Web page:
size comparison of dinosaurs

Comparison between the size of a T-rex (Black) and Giganotosaurus (Orange) (Photo Credits: Dinoguy2/ Wikimedia Commons)

The anatomy of the Giganotosaurus seems to have made it a better predator.

Giganotosaurus 2 – T Rex 0

Jaw Power

While the speed and anatomy of the two dinosaurs seem to be comparable, the jaw power of the T. rex was probably much greater. It was able to bite 8,000 pounds with a force of 35,586 N (8000 pounds of force), a force similar to the weight of three small cars or two medium-sized cars!

The not-so-immense jaw power of the Giganotosaurus kept it from eating other dinosaurs whole, which it could have easily done otherwise, given the size of its mouth.

Giganotosaurus 2 – T Rex 1

Dental Structure

Another important factor for predators is the structure of their teeth. While the Giganotosaurus had almost all identical teeth, flat and wide, like blades, the T. rex had a set of teeth with a few different types. The front teeth were meant for gripping and pulling, the side teeth for tearing the flesh, and the back teeth for chewing the flesh. Fundamentally, that’s actually a lot like the structure of our teeth. We use incisors to bite into our food, canines to tear through it, and back molars to chew. Of course, they ate other dinosaurs, and while we eat dinosaurs too…. it’s not really the same…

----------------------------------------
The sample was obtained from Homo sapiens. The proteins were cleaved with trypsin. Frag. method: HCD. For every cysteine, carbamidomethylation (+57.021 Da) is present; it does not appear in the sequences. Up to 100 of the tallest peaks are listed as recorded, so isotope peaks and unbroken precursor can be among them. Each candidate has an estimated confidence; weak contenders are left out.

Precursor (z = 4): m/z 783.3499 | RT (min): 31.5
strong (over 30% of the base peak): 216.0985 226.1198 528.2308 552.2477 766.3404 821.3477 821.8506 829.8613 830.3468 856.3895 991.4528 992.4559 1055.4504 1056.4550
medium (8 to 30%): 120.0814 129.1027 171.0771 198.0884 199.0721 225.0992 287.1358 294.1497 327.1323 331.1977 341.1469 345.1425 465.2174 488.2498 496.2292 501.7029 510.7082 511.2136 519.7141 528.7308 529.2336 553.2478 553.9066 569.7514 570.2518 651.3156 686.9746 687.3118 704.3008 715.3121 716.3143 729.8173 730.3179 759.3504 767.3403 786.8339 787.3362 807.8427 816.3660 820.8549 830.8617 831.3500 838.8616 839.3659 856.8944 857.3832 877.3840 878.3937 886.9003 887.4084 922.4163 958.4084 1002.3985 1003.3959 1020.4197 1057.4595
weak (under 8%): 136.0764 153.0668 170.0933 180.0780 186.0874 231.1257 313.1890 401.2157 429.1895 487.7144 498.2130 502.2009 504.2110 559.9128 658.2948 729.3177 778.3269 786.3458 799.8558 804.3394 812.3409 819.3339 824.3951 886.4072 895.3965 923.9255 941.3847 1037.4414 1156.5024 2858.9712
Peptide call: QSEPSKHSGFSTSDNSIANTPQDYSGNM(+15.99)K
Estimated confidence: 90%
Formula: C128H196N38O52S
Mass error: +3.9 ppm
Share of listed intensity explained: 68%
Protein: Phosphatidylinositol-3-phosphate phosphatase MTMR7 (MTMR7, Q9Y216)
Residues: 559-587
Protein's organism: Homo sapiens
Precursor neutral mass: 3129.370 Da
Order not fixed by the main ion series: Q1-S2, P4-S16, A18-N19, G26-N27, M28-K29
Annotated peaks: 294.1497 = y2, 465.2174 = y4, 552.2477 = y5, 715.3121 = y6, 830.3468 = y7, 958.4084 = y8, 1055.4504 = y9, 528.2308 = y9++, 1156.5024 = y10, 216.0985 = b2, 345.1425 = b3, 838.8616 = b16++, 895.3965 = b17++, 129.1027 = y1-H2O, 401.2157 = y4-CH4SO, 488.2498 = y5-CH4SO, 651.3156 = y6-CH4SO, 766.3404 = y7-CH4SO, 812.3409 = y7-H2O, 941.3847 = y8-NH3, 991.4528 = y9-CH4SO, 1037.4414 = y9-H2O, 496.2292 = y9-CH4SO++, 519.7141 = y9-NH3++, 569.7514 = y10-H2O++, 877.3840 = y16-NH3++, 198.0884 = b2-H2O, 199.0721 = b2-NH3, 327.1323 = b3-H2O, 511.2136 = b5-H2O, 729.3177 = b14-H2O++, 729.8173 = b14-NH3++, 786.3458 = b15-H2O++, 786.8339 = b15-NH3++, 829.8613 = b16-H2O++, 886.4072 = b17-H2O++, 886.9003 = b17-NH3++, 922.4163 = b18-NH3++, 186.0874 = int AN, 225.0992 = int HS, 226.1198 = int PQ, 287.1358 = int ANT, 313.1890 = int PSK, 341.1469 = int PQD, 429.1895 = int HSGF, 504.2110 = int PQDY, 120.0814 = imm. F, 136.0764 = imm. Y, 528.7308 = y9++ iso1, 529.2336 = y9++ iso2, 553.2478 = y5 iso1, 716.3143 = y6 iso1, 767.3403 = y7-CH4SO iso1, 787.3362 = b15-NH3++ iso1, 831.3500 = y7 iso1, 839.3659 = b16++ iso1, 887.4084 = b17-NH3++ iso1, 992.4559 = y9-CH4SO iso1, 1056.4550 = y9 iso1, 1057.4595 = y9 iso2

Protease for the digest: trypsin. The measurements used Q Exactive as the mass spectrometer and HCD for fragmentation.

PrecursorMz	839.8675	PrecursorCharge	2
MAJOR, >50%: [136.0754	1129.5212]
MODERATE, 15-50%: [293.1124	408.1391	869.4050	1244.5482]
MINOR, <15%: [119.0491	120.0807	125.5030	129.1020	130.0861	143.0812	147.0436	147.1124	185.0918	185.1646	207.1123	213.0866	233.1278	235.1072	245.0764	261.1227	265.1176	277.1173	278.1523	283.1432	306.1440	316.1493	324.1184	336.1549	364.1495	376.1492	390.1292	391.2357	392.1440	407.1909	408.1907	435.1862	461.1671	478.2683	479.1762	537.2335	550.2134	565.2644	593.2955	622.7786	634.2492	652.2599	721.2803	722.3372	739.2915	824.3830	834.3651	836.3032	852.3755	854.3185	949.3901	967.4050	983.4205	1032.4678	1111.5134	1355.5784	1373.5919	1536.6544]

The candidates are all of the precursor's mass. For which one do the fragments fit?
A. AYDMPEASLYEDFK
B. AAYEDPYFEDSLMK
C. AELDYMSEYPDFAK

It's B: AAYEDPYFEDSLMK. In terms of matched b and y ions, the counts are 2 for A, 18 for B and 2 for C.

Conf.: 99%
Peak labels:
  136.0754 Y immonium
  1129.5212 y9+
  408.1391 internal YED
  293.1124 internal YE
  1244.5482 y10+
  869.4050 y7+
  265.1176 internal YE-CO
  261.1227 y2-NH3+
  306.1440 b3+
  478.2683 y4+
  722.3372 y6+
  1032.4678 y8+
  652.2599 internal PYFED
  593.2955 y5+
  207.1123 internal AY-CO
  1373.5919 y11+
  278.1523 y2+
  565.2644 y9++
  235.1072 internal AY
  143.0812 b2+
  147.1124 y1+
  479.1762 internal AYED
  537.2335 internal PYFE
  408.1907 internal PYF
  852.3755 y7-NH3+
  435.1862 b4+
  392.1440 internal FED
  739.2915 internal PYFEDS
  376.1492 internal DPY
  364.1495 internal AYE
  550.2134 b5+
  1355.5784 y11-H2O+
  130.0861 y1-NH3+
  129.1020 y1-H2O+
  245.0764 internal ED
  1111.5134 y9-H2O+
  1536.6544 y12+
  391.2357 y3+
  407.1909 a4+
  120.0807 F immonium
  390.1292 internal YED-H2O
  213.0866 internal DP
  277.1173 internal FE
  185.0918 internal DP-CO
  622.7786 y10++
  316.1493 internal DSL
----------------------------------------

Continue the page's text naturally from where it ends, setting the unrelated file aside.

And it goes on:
dinosaur nuggets

Dinosaur nuggets like these are about the size of your finger. (Photo Credits: Dirk Ingo Franke/ Wikimedia Commons)

Basically, the T. rex seems to have had a far more developed dental structure than that of the Giganotosaurus, which seems about right, seeing as it had an extra 30 million years to evolve.

T-rex teeth

The teeth of a T-rex (Photo Credits: Imgflip)

Giganotosaurus 2 – T Rex 2


As mentioned earlier, both of these dinosaurs had huge skulls. The Giganotosaurus had a skull measured at 5.2 feet (1.6 m), while the T. rex had a skull measured at about 5 feet (1.5 m). Although the skull of the Giganotosaurus was bigger, the Giganotosaurus’ brain was smaller and shaped like a banana. The T-rex’s brain was larger and wider. A recent study also found that ancestors of the T-rex developed advanced brain functions and sensory perceptions long before they grew to their maximum size, which is likely what led to some of their very evolved features in the first place. In fact, the T-rex was actually one of the smartest dinosaurs.

Giganotosaurus 2 – T Rex 3

Therefore, the winner is the Tyrannosaurus Rex!

While these eligibility factors are purely based on my opinion, the T. rex does retain the title of King of the Dinosaurs. However, the Giganotosaurus sure put up a great fight.

If it weren’t for that one god-forsaken meteor, dinosaurs would probably still be here. You, me, and the rest of the 7.2 billion humans on Earth wouldn’t, but the world would still be a cooler place.

How well do you know T. rex and Giganotosaurus?

Can you answer three questions based on the article you just read?